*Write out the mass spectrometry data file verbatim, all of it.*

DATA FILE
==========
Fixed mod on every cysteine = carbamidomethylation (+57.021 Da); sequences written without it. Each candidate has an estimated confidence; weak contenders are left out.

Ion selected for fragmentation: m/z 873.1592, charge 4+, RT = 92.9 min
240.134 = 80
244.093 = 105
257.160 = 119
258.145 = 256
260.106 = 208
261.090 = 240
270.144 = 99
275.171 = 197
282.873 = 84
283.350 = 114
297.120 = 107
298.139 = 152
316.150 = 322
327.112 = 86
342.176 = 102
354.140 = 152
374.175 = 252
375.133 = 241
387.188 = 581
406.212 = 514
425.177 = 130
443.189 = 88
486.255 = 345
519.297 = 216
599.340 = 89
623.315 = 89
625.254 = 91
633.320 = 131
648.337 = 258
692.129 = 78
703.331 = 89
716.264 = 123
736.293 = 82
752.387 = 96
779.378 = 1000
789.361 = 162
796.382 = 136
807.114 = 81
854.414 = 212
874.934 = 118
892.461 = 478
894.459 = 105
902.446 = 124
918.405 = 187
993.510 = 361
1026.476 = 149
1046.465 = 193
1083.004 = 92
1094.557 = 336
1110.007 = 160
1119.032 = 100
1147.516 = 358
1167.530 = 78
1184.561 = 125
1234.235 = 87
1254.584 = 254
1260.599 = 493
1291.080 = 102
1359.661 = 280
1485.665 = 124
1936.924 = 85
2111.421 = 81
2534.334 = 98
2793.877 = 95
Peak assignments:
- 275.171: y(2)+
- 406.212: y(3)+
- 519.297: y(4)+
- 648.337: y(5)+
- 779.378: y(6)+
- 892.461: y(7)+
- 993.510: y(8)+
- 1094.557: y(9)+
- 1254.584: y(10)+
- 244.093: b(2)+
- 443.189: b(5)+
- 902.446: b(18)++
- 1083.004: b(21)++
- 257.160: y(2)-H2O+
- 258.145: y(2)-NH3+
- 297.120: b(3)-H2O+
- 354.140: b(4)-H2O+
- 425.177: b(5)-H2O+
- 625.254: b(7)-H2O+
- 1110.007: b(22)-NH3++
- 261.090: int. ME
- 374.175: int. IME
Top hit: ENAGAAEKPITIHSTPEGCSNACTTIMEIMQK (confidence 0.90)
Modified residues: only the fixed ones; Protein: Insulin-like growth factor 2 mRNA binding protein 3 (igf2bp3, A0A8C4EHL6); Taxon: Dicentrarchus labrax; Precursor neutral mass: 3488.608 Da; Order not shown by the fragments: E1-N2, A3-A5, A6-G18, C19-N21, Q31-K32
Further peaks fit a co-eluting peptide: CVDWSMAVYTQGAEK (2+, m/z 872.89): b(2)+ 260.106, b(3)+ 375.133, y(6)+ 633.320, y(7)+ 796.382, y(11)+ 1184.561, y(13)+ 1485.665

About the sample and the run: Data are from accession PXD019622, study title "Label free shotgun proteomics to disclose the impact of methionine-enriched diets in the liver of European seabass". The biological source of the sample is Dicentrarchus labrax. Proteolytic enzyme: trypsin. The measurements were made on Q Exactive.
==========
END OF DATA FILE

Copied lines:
Fixed mod on every cysteine = carbamidomethylation (+57.021 Da); sequences written without it. Each candidate has an estimated confidence; weak contenders are left out.

Ion selected for fragmentation: m/z 873.1592, charge 4+, RT = 92.9 min
240.134 = 80
244.093 = 105
257.160 = 119
258.145 = 256
260.106 = 208
261.090 = 240
270.144 = 99
275.171 = 197
282.873 = 84
283.350 = 114
297.120 = 107
298.139 = 152
316.150 = 322
327.112 = 86
342.176 = 102
354.140 = 152
374.175 = 252
375.133 = 241
387.188 = 581
406.212 = 514
425.177 = 130
443.189 = 88
486.255 = 345
519.297 = 216
599.340 = 89
623.315 = 89
625.254 = 91
633.320 = 131
648.337 = 258
692.129 = 78
703.331 = 89
716.264 = 123
736.293 = 82
752.387 = 96
779.378 = 1000
789.361 = 162
796.382 = 136
807.114 = 81
854.414 = 212
874.934 = 118
892.461 = 478
894.459 = 105
902.446 = 124
918.405 = 187
993.510 = 361
1026.476 = 149
1046.465 = 193
1083.004 = 92
1094.557 = 336
1110.007 = 160
1119.032 = 100
1147.516 = 358
1167.530 = 78
1184.561 = 125
1234.235 = 87
1254.584 = 254
1260.599 = 493
1291.080 = 102
1359.661 = 280
1485.665 = 124
1936.924 = 85
2111.421 = 81
2534.334 = 98
2793.877 = 95
Peak assignments:
- 275.171: y(2)+
- 406.212: y(3)+
- 519.297: y(4)+
- 648.337: y(5)+
- 779.378: y(6)+
- 892.461: y(7)+
- 993.510: y(8)+
- 1094.557: y(9)+
- 1254.584: y(10)+
- 244.093: b(2)+
- 443.189: b(5)+
- 902.446: b(18)++
- 1083.004: b(21)++
- 257.160: y(2)-H2O+
- 258.145: y(2)-NH3+
- 297.120: b(3)-H2O+
- 354.140: b(4)-H2O+
- 425.177: b(5)-H2O+
- 625.254: b(7)-H2O+
- 1110.007: b(22)-NH3++
- 261.090: int. ME
- 374.175: int. IME
Top hit: ENAGAAEKPITIHSTPEGCSNACTTIMEIMQK (confidence 0.90)
Modified residues: only the fixed ones; Protein: Insulin-like growth factor 2 mRNA binding protein 3 (igf2bp3, A0A8C4EHL6); Taxon: Dicentrarchus labrax; Precursor neutral mass: 3488.608 Da; Order not shown by the fragments: E1-N2, A3-A5, A6-G18, C19-N21, Q31-K32
Further peaks fit a co-eluting peptide: CVDWSMAVYTQGAEK (2+, m/z 872.89): b(2)+ 260.106, b(3)+ 375.133, y(6)+ 633.320, y(7)+ 796.382, y(11)+ 1184.561, y(13)+ 1485.665

About the sample and the run: Data are from accession PXD019622, study title "Label free shotgun proteomics to disclose the impact of methionine-enriched diets in the liver of European seabass". The biological source of the sample is Dicentrarchus labrax. Proteolytic enzyme: trypsin. The measurements were made on Q Exactive.